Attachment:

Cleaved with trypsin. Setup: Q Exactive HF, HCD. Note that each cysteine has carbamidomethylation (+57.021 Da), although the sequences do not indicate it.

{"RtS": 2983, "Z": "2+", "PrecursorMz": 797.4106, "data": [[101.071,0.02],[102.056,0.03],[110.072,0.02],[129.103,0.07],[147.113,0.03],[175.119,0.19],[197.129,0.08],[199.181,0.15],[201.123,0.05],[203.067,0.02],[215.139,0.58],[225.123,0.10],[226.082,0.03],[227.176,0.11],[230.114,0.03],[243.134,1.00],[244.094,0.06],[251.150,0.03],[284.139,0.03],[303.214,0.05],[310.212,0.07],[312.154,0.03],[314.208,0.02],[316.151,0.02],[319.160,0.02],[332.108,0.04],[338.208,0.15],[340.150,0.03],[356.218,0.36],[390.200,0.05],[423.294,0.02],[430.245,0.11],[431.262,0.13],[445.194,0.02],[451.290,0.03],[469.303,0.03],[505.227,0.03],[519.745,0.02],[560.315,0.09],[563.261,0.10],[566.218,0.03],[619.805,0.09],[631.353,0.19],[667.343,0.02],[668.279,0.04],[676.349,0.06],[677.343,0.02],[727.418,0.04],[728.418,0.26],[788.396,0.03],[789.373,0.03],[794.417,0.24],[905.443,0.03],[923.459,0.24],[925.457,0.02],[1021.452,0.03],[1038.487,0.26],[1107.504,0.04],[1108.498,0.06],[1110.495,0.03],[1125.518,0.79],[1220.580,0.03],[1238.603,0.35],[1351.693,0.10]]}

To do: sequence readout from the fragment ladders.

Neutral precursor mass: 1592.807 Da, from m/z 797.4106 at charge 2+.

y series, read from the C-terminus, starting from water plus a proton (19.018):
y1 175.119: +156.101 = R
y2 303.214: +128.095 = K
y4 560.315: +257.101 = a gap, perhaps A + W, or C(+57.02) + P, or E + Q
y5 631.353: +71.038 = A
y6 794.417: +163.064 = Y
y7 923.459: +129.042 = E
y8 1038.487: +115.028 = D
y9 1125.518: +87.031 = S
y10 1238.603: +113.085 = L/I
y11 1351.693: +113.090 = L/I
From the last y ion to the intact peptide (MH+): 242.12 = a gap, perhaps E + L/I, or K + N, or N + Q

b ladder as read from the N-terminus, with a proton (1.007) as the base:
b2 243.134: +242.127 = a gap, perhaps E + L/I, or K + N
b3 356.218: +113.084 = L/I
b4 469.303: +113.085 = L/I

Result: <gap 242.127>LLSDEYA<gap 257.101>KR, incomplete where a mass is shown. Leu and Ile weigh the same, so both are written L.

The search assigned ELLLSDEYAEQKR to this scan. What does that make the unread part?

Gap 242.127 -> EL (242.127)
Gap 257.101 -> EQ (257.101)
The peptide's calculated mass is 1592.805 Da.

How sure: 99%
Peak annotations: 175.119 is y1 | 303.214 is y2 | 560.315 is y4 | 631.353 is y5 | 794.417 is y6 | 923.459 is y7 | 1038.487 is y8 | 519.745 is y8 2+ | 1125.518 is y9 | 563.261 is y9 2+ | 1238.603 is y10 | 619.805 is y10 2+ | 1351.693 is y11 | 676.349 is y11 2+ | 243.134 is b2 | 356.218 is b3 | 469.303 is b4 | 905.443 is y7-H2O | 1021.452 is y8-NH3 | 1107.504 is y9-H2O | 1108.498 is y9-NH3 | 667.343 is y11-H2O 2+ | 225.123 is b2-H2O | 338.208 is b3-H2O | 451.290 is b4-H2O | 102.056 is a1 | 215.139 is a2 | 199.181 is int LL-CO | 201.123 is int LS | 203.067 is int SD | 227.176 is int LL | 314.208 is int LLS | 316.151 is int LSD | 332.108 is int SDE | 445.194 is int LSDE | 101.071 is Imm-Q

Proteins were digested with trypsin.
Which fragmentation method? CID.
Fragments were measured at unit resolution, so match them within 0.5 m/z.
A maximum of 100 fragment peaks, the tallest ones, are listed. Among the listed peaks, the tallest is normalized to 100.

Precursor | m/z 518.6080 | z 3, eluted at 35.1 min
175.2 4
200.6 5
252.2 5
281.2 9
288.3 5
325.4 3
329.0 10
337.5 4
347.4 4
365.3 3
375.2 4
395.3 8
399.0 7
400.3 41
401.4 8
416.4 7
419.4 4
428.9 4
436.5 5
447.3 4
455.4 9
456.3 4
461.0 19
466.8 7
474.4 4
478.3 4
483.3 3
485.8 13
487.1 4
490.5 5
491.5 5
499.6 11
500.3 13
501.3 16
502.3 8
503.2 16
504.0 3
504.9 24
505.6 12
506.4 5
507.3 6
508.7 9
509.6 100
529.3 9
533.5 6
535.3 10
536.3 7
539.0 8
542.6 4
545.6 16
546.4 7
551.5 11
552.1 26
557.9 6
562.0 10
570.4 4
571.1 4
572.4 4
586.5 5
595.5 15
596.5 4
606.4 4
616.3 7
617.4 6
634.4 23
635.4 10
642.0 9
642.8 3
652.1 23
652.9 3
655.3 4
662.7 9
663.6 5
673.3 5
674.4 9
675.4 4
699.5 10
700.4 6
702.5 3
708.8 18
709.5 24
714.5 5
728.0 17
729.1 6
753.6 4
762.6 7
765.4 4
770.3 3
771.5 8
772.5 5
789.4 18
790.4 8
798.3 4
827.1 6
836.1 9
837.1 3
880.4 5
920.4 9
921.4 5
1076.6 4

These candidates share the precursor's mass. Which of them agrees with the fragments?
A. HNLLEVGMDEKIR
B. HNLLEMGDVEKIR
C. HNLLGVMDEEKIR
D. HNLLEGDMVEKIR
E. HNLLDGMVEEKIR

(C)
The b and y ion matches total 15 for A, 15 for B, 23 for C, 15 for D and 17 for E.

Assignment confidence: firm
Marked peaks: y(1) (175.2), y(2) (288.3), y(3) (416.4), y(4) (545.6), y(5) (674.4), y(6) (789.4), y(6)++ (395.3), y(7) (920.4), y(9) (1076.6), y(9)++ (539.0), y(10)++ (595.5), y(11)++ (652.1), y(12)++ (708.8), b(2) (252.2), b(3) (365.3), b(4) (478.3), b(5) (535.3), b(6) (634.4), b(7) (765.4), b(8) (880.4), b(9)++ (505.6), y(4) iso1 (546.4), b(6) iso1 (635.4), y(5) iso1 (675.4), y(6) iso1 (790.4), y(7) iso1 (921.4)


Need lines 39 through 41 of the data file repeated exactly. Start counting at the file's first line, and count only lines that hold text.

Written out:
329.0 10
337.5 4
347.4 4